thrill /ˈθrɪl/ 名詞
Thrill n. A warbling; a trill.
Thrill, n. A breathing place or hole; a nostril, as of a bird.
Thrill, v. t. [imp. & p. p. Thrilled p. pr. & vb. n. Thrilling.]
1. To perforate by a pointed instrument; to bore; to transfix; to drill. [Obs.]
He pierced through his chafed chest
With thrilling point of deadly iron brand. --Spenser.
2. Hence, to affect, as if by something that pierces or pricks; to cause to have a shivering, throbbing, tingling, or exquisite sensation; to pierce; to penetrate.
To bathe in flery floods, or to reside
In thrilling region of thick-ribbed ice. --Shak.
Vivid and picturesque turns of expression which thrill the ░eader with sudden delight. --M. Arnold.
The cruel word her tender heart so thrilled,
That sudden cold did run through every vein. --Spenser.
3. To hurl; to throw; to cast. [Obs.]
I'll thrill my javelin. --Heywood.
Thrill, v. i.
1. To pierce, as something sharp; to penetrate; especially, to cause a tingling sensation that runs through the system with a slight shivering; as, a sharp sound thrills through the whole frame.
I have a faint cold fear thrills through my veins. --Shak.
2. To feel a sharp, shivering, tingling, or exquisite sensation, running through the body.
To seek sweet safety out
In vaults and prisons, and to thrill and shake. --Shak.
1. A drill. See 3d Drill, 1.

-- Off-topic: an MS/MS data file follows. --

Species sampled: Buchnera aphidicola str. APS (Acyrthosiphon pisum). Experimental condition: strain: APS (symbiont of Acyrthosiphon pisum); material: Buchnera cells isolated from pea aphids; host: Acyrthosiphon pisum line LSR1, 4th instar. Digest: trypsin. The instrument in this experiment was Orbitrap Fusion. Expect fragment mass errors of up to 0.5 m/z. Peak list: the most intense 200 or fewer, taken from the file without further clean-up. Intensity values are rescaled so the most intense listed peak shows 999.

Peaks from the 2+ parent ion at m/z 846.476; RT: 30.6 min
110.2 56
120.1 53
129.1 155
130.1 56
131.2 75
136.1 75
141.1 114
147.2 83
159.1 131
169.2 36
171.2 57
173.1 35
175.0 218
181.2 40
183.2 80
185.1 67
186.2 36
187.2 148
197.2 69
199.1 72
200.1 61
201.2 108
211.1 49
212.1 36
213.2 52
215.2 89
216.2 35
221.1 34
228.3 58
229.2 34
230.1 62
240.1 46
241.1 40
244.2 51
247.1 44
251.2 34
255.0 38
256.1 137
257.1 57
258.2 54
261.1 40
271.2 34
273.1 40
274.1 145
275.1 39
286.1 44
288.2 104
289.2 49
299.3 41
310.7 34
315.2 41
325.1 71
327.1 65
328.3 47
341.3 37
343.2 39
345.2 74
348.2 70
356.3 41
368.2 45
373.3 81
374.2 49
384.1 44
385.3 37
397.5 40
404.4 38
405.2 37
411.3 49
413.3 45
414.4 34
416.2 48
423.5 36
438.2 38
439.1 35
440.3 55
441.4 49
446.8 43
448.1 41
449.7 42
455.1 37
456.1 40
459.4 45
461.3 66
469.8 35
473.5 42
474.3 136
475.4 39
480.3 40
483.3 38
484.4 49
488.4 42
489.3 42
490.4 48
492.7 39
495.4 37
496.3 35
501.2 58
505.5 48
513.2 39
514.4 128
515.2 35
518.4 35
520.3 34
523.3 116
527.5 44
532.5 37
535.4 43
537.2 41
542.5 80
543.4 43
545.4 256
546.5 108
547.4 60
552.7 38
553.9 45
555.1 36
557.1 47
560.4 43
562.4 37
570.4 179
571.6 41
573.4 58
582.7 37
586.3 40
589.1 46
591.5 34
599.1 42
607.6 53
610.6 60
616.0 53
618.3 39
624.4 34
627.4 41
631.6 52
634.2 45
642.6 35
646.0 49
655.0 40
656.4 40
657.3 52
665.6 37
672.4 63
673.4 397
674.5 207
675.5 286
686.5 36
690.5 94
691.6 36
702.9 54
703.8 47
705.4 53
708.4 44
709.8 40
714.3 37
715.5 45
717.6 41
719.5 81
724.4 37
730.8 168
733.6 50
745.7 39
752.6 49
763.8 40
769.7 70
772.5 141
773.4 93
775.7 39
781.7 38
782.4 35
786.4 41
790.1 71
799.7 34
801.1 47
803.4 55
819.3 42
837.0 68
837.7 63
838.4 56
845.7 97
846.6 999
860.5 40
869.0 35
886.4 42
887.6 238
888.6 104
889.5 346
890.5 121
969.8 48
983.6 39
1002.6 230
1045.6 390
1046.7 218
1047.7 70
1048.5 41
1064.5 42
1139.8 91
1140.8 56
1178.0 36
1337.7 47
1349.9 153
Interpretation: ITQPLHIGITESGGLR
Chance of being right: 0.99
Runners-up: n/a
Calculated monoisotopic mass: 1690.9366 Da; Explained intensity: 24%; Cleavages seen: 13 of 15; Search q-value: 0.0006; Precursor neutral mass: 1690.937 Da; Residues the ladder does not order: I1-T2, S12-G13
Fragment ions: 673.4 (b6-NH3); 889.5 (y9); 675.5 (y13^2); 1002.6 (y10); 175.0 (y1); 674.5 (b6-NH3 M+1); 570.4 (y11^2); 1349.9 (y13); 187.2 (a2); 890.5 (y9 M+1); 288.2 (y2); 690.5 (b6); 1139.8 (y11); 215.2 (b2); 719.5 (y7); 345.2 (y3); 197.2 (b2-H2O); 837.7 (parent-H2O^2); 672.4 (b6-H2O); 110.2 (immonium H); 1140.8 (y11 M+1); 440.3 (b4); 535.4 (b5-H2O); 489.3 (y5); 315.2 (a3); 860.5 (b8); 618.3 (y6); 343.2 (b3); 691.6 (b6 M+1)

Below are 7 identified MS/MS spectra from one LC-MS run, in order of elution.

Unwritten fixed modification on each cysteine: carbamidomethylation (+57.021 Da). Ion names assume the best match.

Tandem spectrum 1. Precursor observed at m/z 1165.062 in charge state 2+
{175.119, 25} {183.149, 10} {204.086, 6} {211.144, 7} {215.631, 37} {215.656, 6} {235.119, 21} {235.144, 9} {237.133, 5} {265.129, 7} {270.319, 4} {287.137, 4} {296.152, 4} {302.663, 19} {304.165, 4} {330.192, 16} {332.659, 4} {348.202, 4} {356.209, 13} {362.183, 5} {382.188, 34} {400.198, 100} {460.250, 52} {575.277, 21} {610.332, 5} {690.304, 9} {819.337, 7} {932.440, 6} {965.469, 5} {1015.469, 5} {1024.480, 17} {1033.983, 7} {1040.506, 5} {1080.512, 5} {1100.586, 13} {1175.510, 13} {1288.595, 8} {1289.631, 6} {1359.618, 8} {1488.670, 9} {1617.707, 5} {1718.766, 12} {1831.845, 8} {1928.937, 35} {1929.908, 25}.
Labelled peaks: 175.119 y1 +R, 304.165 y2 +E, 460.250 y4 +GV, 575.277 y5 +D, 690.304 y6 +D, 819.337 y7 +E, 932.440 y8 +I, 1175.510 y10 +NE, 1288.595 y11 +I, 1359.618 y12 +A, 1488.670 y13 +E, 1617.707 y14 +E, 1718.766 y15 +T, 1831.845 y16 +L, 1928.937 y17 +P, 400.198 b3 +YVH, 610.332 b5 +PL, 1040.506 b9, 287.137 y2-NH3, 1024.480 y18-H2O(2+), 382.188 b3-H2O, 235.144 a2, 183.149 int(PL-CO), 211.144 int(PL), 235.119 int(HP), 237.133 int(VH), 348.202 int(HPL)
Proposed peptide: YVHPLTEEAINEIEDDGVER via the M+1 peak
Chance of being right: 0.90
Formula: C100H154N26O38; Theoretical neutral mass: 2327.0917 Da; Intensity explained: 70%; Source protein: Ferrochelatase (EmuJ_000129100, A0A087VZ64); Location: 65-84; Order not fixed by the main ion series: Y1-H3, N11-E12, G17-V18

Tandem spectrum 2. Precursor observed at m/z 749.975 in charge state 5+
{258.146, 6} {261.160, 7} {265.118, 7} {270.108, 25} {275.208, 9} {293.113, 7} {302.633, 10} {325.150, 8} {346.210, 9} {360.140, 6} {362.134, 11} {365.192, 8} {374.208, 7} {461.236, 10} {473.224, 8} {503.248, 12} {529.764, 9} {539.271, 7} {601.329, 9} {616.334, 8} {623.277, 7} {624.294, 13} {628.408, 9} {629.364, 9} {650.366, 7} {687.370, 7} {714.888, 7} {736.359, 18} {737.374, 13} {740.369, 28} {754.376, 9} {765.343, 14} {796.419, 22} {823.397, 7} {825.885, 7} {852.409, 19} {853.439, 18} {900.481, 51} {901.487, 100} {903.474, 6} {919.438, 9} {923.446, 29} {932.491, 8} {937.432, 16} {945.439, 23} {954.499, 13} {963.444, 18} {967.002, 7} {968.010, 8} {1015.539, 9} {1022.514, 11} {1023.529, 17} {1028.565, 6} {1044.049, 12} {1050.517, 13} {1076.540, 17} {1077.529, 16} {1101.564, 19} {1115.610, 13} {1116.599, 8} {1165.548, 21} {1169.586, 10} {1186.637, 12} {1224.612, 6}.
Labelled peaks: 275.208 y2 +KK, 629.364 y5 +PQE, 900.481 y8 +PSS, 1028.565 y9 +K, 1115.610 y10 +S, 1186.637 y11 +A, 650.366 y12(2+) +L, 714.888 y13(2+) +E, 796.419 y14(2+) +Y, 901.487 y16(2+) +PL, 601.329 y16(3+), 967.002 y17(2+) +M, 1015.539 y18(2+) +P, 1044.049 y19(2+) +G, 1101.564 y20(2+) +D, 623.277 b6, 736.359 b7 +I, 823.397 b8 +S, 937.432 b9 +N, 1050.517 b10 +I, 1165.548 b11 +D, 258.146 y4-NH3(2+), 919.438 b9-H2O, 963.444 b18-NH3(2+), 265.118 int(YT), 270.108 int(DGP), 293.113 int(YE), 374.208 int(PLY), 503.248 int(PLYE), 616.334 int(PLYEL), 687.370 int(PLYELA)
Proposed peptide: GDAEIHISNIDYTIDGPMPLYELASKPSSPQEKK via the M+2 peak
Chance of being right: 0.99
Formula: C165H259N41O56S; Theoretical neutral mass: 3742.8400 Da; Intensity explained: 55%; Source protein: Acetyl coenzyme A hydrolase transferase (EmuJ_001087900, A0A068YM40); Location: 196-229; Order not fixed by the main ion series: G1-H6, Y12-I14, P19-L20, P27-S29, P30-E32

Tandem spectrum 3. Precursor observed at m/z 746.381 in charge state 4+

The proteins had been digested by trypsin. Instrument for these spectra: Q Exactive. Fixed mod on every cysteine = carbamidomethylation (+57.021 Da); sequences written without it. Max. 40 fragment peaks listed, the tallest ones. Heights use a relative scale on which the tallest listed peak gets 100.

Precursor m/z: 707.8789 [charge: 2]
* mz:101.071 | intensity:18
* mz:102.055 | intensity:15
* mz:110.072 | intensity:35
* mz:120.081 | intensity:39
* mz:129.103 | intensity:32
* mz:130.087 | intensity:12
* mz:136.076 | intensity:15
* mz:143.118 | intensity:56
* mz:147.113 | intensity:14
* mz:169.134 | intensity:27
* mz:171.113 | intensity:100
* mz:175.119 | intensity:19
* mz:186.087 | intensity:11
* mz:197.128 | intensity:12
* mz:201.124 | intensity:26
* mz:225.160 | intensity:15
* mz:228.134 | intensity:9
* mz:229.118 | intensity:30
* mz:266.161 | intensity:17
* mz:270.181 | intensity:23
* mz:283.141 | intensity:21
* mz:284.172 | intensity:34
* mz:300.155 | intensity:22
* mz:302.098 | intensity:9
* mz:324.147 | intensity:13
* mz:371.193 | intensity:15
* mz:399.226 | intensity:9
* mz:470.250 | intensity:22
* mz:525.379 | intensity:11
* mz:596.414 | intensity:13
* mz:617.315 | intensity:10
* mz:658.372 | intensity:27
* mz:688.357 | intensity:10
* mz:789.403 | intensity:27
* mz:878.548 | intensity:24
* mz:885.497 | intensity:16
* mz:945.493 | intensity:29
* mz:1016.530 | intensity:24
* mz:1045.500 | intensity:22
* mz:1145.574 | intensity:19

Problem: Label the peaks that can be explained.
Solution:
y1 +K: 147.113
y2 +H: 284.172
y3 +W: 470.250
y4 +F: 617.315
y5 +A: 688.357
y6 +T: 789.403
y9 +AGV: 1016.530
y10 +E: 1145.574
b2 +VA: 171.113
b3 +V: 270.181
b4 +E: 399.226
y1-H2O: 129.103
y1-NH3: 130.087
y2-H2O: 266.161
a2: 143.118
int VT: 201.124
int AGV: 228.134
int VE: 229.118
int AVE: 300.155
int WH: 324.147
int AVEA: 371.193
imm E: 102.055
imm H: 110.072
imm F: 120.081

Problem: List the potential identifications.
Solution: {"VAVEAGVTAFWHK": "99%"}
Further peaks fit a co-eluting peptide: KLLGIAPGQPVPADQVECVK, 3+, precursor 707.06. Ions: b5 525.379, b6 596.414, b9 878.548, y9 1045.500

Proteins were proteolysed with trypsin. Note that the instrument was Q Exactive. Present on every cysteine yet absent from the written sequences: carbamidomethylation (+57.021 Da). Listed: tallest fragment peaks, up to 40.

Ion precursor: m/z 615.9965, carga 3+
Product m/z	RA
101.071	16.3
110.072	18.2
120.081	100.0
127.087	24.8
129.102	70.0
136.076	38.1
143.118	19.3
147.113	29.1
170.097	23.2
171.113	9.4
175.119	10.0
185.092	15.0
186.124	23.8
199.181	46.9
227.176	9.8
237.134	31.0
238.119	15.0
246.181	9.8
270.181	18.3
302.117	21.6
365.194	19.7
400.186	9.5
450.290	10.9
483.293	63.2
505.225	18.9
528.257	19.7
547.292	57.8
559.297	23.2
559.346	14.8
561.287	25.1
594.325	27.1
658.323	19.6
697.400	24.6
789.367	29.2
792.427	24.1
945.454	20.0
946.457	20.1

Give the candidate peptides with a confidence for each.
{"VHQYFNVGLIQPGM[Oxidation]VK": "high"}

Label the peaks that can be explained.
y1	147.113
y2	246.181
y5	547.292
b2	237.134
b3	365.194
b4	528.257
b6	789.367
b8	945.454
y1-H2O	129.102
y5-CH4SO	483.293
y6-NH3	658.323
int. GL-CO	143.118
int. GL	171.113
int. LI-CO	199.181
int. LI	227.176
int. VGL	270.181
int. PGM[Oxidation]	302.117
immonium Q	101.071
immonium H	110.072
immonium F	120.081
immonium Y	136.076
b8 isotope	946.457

2. A sensation as of being thrilled; a tremulous excitement; as, a thrill of horror; a thrill of joy.
n 1: the swift release of a store of affective force; "they got a
great bang out of it"; "what a boot!"; "he got a quick
rush from injecting heroin"; "he does it for kicks"
[syn: bang, boot, charge, rush, flush, kick]
2: an almost pleasurable sensation of fright; "a frisson of
surprise shot through him" [syn: frisson, shiver, chill,
quiver, shudder, tingle]
3: something that thrills; "the thrills of space travel"
v 1: cause to be thrilled by some perceptual input; "The men were
thrilled by a loud whistle blow"
2: feel sudden intense sensation or emotion; "he was thrilled
by the speed and the roar of the engine" [syn: tickle, vibrate]
3: tremble convulsively, as from fear or excitement [syn: shudder,
4: fill with sublime emotion; tickle pink (exhilarate is
obsolete in this usage); "The children were thrilled at
the prospect of going to the movies"; "He was inebriated
by his phenomenal success" [syn: exhilarate, inebriate,